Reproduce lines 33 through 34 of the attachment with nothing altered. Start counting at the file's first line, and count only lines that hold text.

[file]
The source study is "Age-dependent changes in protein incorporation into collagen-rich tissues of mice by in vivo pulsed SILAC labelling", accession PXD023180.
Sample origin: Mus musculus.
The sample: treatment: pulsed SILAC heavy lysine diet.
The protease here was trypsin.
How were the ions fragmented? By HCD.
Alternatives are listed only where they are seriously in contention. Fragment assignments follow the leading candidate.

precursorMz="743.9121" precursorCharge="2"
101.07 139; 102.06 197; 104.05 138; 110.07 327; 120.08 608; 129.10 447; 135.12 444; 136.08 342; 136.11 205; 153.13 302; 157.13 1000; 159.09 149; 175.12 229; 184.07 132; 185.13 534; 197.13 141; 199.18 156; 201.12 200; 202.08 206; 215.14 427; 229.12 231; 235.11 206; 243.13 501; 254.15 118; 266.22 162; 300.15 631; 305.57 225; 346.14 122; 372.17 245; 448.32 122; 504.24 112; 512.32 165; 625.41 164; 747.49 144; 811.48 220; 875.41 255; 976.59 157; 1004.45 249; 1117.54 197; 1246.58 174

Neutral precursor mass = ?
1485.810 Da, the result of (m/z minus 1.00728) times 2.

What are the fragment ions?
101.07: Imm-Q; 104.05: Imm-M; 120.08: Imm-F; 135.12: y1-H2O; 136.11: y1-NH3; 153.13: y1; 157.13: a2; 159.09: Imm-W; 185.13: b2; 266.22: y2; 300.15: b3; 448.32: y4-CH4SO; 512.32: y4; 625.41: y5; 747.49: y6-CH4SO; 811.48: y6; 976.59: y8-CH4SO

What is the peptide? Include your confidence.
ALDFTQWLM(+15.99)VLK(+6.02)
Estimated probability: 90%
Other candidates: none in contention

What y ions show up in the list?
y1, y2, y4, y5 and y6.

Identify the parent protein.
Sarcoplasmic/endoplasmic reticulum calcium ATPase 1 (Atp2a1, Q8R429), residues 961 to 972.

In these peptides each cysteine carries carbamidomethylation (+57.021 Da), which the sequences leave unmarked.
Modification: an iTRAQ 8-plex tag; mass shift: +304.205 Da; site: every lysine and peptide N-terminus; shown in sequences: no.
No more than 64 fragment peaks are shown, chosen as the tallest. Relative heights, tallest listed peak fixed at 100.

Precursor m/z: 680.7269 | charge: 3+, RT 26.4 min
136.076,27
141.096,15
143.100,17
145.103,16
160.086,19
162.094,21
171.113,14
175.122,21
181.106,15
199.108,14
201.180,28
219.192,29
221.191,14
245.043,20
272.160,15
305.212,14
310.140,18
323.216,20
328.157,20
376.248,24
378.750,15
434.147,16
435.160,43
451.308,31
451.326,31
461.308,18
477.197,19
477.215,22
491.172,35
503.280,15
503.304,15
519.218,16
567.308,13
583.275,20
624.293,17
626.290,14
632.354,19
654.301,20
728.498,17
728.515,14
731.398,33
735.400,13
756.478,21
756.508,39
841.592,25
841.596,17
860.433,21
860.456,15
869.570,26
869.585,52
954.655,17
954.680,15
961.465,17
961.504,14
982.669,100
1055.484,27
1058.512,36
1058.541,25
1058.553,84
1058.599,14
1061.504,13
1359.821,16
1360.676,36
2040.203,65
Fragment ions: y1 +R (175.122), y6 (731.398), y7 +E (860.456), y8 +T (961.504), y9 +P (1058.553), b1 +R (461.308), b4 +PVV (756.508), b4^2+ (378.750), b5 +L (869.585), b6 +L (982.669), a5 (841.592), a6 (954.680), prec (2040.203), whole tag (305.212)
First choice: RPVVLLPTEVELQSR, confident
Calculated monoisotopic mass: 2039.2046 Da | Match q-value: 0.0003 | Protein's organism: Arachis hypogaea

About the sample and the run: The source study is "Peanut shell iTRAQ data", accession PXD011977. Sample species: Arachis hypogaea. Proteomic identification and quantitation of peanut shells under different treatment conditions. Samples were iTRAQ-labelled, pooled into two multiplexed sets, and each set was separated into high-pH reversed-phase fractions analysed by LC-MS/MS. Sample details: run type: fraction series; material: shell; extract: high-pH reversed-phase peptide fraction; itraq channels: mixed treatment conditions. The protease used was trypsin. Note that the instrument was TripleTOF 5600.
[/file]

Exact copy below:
181.106,15
199.108,14